From the Director
One summer, as a seminarian, I was a chaplain in a Level-1 trauma center at Mount Sinai Hospital, Chicago, Illinois. Generally, I attended to the emergency room section. However, at one point I asked to begin to visit the maternity ward because I spoke Spanish and many of the women were Spanish speaking only. I was hesitant about going thinking that, as a man, what could I converse with them? I went on my first visit but felt the conversations were awkward. Often, I was at a loss for words. Later, I shared my experience with a group of fellow chaplains. The female chaplains inquired about what I asked the women. Did I ask how long the labor was? How difficult the labor was? How much did the baby weigh? Of course, those questions did not occur to me. When I went back to the maternity ward, I made the inquires, and the conversations changed. They were more engaging, and the mothers wanted to talk about their experiences of birth.
As a priest in Chile, I had a remarkable experience of being a friend to Rosa, a very poor woman who suffered from depression. She had lost custody of her two children because she couldn’t keep a job due to her psychological condition. Rosa made a living by selling small handicrafts she made out of her little choza (shack) where she lived. Often, she would come by the parish to converse with me about her difficult life. Her only desire was to regain custody of her two children. I took pity on her and often bought her small handicrafts. I prayed that her life would become better. One day, she came to share exciting news with me. I wondered if she had regained custody of her two children. Not so. Rosa wanted to share the news that she was pregnant with twins! I thought this was a divine joke and wondered how could this woman handle such a burden. Yet, upon looking on her face, she was radiant with joy. Rosa proclaimed, “I am so happy that God considers me worthy enough to still give life!” At that moment, I felt like Elizabeth receiving Mary’s news of the Incarnation. Rosa wanted to rejoice with a friend, and I was honored enough to be that friend.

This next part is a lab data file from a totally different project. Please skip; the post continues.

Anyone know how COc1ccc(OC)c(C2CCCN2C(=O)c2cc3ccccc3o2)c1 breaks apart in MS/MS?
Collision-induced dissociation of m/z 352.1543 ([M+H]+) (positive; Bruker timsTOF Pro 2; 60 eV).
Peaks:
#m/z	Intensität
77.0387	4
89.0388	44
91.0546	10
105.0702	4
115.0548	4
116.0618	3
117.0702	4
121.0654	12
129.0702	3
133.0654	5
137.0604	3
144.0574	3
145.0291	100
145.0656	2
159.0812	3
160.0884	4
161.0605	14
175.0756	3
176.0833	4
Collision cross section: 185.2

As in the Gospels, women were the main supporters of Jesus’ mission (Luke 8: 1-3) and accompanied Him even to the Crucifixion (Luke 23: 49).
Lastly, a couple of years ago, I was sitting with a relative of mine who talked about her struggles with menopause. In the conversation she asked, “Do you priests get training into how to accompany women struggling with menopause?” I searched my head and realized that we do not. She inquired, “aren’t women the majority of the people in the church, how can you not get some sort of training in this issue?” She was right. As a priest, women are our valuable partners in the mission. As in the Gospels, women were the main supporters of Jesus’ mission (Luke 8: 1-3) and accompanied Him even to the Crucifixion (Luke 23: 49). As missionaries, we wish to recognize the valuable contributions women and children have made, and our need to adequately support their needs. It was a trademark of Jesus’ ministry, and we are asked to imitate Him.